An unprecedented intellectual event occurred in Los Angeles on November 14-17, 1996. Under sponsorship of Christian Leadership Ministries, Biola University hosted a major research conference bringing together scientists and scholars who reject naturalism as an adequate framework for doing science and who seek a common vision of creation united under the rubric of intelligent design. The two hundred participants, primarily academics, formed a nonhomogeneous group. Most had never met each other. Yet virtually all the participants questioned the reigning paradigm of biologynamely, that natural selection and mutation can account for the origin and diversity of all living things.{1}

So said Dr. Henry F. Schaefer III, professor of chemistry at the University of Georgia, author of over 750 scientific publications, director of over fifty successful doctoral students, and five-time Nobel nominee, in his foreword to the 1998 book, Mere Creation: Science, Faith and Intelligent Design.{2} I was privileged to be one of the two hundred participants at this historic conference which, along with the subsequent book, form the backbone of future direction of the fledgling intelligent design movement.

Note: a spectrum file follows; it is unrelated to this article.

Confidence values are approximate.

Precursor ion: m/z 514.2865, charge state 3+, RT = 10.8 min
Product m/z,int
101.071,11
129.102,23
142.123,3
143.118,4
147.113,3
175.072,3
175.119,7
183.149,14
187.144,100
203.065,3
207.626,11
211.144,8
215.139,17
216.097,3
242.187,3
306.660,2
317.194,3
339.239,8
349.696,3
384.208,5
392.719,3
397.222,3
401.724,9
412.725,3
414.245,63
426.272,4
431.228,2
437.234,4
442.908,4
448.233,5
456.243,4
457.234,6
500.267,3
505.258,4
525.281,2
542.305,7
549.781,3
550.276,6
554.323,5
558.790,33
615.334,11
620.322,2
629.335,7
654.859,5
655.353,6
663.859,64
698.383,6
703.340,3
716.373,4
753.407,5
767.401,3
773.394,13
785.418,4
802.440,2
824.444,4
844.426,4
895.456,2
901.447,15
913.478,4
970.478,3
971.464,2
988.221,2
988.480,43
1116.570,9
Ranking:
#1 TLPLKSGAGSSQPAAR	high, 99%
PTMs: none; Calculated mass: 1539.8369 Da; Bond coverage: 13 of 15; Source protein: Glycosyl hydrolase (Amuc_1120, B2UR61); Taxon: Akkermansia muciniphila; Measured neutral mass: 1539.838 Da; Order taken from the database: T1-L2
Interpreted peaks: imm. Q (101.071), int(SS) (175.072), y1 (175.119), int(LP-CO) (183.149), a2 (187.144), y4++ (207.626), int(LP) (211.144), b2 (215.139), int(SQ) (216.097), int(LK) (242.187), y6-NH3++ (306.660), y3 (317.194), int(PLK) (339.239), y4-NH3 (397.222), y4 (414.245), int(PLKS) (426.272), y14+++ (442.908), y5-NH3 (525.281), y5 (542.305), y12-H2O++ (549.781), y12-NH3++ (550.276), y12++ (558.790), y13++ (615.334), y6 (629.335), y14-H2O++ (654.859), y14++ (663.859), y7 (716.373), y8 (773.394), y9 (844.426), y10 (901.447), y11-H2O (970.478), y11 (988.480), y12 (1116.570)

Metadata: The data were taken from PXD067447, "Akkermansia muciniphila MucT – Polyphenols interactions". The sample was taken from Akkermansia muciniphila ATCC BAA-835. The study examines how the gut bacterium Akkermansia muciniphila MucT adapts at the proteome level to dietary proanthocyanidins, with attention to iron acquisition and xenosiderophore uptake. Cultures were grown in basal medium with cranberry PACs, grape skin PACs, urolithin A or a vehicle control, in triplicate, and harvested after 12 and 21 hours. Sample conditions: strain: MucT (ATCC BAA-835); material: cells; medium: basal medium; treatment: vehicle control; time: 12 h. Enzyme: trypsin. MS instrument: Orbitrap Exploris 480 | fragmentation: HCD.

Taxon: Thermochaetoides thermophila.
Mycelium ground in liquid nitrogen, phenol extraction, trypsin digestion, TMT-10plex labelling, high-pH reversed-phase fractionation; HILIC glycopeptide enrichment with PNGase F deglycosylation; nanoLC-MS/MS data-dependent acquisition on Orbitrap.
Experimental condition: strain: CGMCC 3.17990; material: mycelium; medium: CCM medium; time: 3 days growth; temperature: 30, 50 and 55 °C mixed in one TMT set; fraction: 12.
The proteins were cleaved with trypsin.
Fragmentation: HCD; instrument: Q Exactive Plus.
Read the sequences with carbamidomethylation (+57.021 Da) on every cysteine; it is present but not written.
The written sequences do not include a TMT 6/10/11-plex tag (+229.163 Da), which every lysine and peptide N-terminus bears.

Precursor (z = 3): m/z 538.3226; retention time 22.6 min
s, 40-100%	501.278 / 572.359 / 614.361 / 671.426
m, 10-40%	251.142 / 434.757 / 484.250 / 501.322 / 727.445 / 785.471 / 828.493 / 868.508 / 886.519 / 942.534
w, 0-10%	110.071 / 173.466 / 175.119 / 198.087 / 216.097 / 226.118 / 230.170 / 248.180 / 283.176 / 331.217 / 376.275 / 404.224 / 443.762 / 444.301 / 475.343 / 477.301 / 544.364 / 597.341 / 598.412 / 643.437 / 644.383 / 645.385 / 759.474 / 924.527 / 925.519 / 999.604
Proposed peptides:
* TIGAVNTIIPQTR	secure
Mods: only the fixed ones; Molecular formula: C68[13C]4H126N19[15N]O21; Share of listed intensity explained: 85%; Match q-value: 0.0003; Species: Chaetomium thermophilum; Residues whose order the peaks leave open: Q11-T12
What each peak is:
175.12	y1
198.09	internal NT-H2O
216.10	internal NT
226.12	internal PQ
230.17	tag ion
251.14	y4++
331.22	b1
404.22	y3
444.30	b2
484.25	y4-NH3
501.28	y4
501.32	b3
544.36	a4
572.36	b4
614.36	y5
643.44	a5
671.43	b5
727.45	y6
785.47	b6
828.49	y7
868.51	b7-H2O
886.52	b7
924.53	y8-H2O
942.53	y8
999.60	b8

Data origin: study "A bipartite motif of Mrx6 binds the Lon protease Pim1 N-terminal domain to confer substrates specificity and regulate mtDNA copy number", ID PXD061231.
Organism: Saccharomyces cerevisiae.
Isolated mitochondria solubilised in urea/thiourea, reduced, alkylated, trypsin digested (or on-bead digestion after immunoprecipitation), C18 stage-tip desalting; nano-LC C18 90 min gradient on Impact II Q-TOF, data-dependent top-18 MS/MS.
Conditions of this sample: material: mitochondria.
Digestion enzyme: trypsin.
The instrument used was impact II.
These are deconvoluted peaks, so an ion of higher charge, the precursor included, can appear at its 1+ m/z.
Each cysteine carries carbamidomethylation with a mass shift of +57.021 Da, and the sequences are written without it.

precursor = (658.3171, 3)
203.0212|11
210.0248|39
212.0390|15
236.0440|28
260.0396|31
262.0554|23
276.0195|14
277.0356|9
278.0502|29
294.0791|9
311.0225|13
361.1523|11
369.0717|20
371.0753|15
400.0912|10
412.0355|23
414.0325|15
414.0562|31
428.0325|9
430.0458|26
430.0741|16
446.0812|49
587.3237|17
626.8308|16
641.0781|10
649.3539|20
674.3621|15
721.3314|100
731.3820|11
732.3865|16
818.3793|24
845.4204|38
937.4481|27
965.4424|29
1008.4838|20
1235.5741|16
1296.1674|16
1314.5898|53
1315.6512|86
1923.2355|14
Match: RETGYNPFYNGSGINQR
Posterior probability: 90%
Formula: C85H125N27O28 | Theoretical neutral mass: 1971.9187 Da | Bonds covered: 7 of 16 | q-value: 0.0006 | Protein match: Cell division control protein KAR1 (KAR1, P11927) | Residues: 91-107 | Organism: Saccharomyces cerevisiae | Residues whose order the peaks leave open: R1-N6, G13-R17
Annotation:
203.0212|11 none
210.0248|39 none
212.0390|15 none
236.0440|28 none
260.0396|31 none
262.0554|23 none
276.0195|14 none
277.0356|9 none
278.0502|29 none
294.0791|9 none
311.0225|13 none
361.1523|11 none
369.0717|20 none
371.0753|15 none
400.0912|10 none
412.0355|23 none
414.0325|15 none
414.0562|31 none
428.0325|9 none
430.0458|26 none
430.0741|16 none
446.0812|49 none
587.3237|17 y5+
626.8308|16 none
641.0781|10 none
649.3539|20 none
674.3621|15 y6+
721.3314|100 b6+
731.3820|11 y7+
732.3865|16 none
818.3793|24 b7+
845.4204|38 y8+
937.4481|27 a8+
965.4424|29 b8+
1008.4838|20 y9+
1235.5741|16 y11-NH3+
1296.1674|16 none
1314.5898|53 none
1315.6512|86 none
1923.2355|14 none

I would like to highlight significant chapters from this book and provide additional resources to learn more about this important challenge to Darwinism. Along the way I hope you will gain a glimpse of how important this movement is to the future not just of biology, but of science education as a whole in this country and around the world.

Jonathan Wells is a post-doctoral research biologist in the department of molecular and cell biology at the University of California at Berkeley. His Ph.D. is from the same institution in developmental biology. In his chapter, “Unseating Naturalism,”{3} Wells lists several important insights from developmental biology that seriously challenge a purely naturalistic biologic science.

Since 1983, homeotic genes have been the rage in evolutionary developmental biology. First discovered in fruit flies, these genes appear to act as switches to turn on a series of genes important for sequential levels of development. Of interest to evolutionists, is the fact that many of the same genes found in fruit flies are also found in almost every other animal group, all acting as developmental switches. They are even frequently found on the same chromosome and in the same order from species to species. Such evidence seems quite a compelling argument for all life forms evolving from a common ancestor.